The 7.8-magnitude earthquake that shook Nepal on April 25 affected more than 8 million people, according to estimates from the United Nations. More devastation came 17 days later with a 7.3-magnitude earthquake on May 12. One tiny Nepalese congregation of believers understands the greater magnitude of the disasters -- more than 9,000 people died, and less than 1 percent of Nepal's nearly 29 million people profess faith in Jesus. As a result, the congregation pledged to share God's love even more diligently.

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In cultures that have "outgrown" the need for faith

Postmodern Norway is home to a people who are spiritual but not seekers of truth, said IMB church planter Zack Dove. "I would say people are very spiritual, and they're open to spiritual things as long as they don't feel restricted by those spiritual things, as long as they don't feel like they're being set up to follow a lot of rules and regulations," Dove said. His strategy is to do evangelism not as an event but to live it as part of his everyday life. Zack and Jennifer Dove serve in the Norwegian town of Sandefjord, which is rich in maritime culture and tradition, as depicted by the fountain in the photo above.

Click here to see image. See related story.

By mentoring Chinese believers to persevere in global ministry

Zhao Chang Pu,* Zhao Hui Fang* and their two daughters moved from China to minister in Southeast Asia. They noted it's the hardest thing they've ever done. The Zhaos shared cultural stresses with Phil and Ruth Wardell,* who came from another Asian country to train believers. Just like Westerners, Chinese workers experience culture shock and struggle to adapt to a new environment. The Wardells encourage the Zhaos to persevere.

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Among the Deaf in Southeast Asia

There are more than 35.5 million Deaf worldwide, with 60 percent living in Asia. Most are not followers of Christ, and Deaf leaders and Deaf churches are sparse. IMB missionary Jon Valjean* says one clear reason for this is that they don't have access to the Bible in their own language. Valjean makes words from the Bible into pictures so Deaf can visualize and contextualize the stories.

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Through the first missionaries sent by Cuban Baptists

Javier had never left the island of Cuba. But he and his wife Yaima answered God's call to go to Ecuador on mission. "What I desire most in my life is to take the Gospel to the nations, to wherever God calls me," Yaima said. They are among the first missionaries sent out from the mission boards of the island nation's two Baptist conventions.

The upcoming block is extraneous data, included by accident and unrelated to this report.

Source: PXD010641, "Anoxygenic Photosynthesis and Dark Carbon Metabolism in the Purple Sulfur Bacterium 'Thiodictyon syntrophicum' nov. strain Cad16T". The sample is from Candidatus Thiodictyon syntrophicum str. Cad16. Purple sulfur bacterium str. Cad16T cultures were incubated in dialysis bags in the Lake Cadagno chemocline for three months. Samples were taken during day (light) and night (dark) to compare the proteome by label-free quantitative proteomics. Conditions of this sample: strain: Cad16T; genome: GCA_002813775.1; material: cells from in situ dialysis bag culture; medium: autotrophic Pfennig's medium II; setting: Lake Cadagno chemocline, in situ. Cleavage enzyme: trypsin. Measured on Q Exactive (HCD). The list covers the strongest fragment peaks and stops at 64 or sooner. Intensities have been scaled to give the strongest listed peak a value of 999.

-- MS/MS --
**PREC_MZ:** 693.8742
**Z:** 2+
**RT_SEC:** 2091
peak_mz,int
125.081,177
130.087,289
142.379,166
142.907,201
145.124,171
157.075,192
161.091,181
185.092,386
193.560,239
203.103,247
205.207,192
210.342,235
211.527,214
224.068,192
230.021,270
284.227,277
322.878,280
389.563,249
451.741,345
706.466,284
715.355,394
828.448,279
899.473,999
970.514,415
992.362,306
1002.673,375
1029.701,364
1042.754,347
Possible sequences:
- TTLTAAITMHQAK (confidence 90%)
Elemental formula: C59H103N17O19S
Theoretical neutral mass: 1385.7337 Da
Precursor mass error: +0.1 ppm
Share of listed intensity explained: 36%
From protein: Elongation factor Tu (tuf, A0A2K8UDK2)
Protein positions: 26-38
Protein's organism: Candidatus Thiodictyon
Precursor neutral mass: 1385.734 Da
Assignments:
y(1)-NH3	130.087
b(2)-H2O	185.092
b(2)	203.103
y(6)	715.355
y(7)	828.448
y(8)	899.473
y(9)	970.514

Click here to see image. See related story.

Among Syrian refugees

In July, three recent college graduates were sent as Hands On student workers from their home church in Alabama to serve Syrian refugee families. The three women, who are health care professionals, learned that one of the main ways to minister is "to be where they are … being beside them, holding their hand."

Click here to see image. See related stories here and here.

In mountain villages in southern Mexico

When IMB missionaries Christy Willis and Rebecca Harrod met pastor Esteban Carrasco, he told them he had been praying for 15 years for someone to join him in planting churches in an unreached area of southern Mexico. "You are here. You are an answer to my prayers," he told them.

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Through a former pro skateboarder

Freddy Sinarahua Apuela always pushes his limits, especially in executing skateboarding tricks. The former professional skateboarder from Lima, Peru, similarly desires that Christians get beyond the rough exterior common to many skateboarders to reach them for Christ.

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Through significant partnerships

Teamwork of churches in Panama, Colombia and the U.S. made possible the sending of two indigenous Panamanian missionaries to Colombia from the Emberá people group, which has a population in both Panama and Colombia. The photo link below shows a Panamanian couple's grandchildren play in a hammock while IMB missionaries Kenny and Cheryl Morris share Bible stories with the couple.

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*Name changed.

Compiled from IMB stories.